This is just a very small selection of the hundreds of games and ideas we have available in the members only section which is freely accessible to all our Families, Nannies and Educators.
Use an icecream container or similar. Three quarters fill with water and collect some treasures for the garden...feathers, special stones, small twigs, sand leaves, shells, coloured paper etc. Place in deep freeze until frozen. Turn out and discover what you have made. Look at the shapes, water bubbles etc. Watch it thaw in the sun, how long does it take to thaw, can you hold it or is it too cold.
Too hot in the paddling pool...enjoy some water in the shade. Use a bowl, water, detergent and an egg beater or whisk beat and beat and watch as the bubbles rise out of the bowl and make wonderful "fluff".
Use coloured chalk to draw circles in varying sizes until you reach the length you want for your caterpillar. Draw a face on the first circle, and add simple legs to the others.
On some circles, draw a vertical line through the middle – leave the others blank.
Show your child how to hop on one foot (or jump with both feet together) on the blank circles, and jump with a foot each side of the line on the other circles. It doesn't even matter if they just 'run' through the caterpillar to begin with.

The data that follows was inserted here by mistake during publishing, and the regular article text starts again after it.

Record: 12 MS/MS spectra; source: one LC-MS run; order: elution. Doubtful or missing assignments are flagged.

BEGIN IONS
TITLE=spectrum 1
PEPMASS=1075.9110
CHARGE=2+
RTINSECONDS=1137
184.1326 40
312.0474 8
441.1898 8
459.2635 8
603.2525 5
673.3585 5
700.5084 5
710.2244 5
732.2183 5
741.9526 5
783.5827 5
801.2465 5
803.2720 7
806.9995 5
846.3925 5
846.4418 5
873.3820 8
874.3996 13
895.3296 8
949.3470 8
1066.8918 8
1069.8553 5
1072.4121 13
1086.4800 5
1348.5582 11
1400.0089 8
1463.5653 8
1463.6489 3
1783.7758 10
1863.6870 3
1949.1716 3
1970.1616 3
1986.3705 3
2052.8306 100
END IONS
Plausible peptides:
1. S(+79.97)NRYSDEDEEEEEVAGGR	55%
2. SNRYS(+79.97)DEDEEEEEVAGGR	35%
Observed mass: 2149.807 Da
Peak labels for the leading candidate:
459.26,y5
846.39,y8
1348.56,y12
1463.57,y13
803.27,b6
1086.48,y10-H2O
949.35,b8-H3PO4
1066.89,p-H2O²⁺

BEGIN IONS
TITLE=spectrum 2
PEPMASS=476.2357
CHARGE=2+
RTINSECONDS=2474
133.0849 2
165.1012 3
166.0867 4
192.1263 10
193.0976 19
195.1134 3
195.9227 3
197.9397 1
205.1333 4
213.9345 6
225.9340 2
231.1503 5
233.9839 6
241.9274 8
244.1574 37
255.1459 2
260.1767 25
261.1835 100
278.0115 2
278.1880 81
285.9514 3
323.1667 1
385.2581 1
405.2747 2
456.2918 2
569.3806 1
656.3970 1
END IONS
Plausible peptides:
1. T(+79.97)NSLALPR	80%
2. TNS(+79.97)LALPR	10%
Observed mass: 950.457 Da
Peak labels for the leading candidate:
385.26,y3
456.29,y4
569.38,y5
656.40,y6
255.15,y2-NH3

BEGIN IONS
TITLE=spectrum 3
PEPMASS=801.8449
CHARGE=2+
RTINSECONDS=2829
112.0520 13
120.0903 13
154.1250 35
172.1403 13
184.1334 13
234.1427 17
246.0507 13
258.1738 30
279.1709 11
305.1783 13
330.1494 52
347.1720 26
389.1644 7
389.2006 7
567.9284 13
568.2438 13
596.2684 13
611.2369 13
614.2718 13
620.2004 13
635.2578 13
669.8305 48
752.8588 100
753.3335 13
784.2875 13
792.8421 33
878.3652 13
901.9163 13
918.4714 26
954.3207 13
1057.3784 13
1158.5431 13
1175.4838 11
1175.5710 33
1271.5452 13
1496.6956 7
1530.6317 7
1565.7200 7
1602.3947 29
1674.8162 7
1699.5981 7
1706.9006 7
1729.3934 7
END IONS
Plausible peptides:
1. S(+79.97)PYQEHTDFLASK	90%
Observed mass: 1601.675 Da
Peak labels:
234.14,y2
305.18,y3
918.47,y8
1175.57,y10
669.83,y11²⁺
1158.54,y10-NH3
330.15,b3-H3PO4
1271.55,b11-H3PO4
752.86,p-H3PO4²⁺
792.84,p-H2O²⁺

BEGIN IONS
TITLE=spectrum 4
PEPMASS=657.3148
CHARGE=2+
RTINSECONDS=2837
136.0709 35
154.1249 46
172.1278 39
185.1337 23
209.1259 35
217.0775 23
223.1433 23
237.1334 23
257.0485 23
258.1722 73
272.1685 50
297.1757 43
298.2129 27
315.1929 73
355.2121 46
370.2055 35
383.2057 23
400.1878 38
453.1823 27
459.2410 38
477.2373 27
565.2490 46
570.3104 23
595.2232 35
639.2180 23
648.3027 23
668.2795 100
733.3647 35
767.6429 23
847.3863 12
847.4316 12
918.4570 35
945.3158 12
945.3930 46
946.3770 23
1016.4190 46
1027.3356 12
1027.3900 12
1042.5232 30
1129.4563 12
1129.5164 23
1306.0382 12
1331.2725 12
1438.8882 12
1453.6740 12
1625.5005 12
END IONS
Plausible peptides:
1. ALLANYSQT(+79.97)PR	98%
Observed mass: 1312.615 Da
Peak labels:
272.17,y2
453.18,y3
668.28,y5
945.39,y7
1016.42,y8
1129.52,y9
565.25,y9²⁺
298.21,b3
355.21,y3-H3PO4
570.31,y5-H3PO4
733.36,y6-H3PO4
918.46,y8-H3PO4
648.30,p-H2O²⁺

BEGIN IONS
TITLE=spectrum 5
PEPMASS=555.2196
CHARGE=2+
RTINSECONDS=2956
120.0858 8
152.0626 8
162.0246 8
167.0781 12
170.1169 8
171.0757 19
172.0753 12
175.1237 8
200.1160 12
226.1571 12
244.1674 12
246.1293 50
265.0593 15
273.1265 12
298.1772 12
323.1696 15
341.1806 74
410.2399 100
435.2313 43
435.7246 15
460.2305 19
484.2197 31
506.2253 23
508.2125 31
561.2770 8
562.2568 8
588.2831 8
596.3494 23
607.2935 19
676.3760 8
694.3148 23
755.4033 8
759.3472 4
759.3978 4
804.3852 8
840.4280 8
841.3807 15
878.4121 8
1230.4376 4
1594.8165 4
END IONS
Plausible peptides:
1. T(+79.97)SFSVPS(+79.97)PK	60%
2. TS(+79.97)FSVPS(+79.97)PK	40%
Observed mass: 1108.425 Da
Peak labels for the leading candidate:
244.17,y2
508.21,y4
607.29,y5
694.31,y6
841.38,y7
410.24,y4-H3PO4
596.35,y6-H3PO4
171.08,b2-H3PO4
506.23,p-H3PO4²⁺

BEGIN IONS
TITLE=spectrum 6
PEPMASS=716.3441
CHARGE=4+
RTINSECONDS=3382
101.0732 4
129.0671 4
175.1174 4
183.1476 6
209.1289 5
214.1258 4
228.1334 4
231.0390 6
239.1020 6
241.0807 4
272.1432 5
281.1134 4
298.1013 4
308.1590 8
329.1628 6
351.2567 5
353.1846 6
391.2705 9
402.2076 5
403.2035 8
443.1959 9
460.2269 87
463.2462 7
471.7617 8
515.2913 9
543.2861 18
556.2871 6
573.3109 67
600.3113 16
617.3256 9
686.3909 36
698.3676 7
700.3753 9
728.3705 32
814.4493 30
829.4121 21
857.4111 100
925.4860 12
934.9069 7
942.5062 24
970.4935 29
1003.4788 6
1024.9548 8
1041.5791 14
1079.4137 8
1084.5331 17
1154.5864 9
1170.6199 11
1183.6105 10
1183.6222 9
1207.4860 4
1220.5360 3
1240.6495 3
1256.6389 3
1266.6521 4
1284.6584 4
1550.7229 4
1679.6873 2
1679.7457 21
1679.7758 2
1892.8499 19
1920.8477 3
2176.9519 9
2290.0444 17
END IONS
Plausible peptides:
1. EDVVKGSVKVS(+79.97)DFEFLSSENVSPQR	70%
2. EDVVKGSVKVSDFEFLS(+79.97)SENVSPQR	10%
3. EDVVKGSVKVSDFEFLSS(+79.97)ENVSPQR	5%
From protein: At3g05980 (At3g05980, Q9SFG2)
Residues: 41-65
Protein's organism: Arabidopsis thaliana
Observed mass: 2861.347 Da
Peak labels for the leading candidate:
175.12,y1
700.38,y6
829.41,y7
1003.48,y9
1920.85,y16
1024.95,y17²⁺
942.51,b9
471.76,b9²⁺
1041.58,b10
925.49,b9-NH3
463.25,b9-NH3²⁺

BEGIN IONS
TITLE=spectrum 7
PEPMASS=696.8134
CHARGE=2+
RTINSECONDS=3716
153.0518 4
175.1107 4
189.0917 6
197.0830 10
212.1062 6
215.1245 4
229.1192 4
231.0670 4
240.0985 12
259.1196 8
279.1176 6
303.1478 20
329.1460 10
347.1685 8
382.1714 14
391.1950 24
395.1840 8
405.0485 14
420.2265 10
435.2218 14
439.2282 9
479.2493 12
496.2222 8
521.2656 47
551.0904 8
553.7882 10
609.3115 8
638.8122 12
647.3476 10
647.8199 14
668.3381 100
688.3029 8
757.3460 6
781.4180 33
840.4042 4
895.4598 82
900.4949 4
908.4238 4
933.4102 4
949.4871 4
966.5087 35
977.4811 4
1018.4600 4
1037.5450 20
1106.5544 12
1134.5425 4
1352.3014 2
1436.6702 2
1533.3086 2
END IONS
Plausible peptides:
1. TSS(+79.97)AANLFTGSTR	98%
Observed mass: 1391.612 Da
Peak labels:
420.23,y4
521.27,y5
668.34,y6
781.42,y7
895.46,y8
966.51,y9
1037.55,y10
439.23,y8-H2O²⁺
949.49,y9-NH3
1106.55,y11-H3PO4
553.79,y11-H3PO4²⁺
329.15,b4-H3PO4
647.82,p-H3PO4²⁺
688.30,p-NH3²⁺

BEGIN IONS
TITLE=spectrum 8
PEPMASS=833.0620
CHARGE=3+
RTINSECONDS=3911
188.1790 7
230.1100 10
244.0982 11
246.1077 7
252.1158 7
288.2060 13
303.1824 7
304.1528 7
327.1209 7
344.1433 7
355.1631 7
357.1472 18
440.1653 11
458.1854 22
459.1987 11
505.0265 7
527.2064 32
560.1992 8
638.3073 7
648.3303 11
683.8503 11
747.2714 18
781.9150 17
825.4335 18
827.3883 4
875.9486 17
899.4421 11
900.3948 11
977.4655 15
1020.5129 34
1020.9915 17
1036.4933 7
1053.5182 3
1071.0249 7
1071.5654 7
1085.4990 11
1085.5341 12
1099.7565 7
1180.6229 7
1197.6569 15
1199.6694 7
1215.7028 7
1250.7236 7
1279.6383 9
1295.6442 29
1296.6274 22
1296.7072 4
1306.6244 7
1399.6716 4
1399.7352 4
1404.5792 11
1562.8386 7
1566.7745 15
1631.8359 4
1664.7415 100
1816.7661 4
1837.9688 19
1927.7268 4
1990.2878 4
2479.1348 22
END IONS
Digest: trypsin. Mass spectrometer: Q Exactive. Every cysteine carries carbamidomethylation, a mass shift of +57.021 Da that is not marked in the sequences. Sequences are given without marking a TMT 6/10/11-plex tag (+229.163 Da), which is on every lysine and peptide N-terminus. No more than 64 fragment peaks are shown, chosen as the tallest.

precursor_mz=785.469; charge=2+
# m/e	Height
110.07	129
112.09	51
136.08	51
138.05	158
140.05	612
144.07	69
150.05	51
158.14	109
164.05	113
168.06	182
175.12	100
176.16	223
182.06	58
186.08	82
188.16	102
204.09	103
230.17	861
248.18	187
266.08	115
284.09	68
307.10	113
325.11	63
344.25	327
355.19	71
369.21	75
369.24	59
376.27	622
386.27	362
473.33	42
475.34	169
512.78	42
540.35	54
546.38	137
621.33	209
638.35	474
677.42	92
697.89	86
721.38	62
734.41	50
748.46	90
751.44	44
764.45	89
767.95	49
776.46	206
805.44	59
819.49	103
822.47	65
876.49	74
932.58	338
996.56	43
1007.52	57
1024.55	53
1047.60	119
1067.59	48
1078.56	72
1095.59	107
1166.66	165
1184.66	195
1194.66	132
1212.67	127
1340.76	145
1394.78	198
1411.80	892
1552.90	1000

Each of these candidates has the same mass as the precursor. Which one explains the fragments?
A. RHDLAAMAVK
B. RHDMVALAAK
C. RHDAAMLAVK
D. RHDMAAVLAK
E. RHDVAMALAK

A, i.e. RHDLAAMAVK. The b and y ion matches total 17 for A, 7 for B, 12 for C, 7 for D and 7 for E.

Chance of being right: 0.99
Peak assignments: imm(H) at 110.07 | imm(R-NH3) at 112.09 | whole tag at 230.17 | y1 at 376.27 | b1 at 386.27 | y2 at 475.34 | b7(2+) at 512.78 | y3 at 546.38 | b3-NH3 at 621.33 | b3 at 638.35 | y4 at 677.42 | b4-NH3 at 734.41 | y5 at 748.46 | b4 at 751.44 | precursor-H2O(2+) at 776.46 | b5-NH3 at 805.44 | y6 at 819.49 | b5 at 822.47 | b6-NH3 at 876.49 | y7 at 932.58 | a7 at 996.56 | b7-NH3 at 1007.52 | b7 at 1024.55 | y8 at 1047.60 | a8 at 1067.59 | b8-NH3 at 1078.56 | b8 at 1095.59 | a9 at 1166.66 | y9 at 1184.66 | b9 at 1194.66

Once your child gets the hang of the game, hand over the chalk and let them design their own caterpillar!
Bikers Obstacle Course
Save your old empty milk cartons and bottles. Half fill them with water, dirt or sand, to make marker 'cones' for the riding track.
Let your child help decide where to put the 'cones' and mark out the obstacle course. Draw arrows on the ground with chalk, to indicate which direction to ride in:
String up crepe paper streamers across the track, for riders to duck under.
Make an appliance box into a 'tunnel'.
Create a puddle to ride through.
Use marker 'cones' to build zigzags, circles, or corners into the track.
Children love games that they can win! Treasure hunts give children the opportunity to 'beat' their parents for a change. Start out by hiding a small object such as a toy car or block, somewhere around the living room. Ask your child to 'hunt the treasure' and give them small verbal clues, such as 'It's behind something', or 'It's underneath something'. When the hunt is over, close your eyes and let your child hide the treasure for you to find! Let them provide the clues. For older children, try hiding several items throughout the entire house, or use the garden. Try making a treasure map, using picture clues.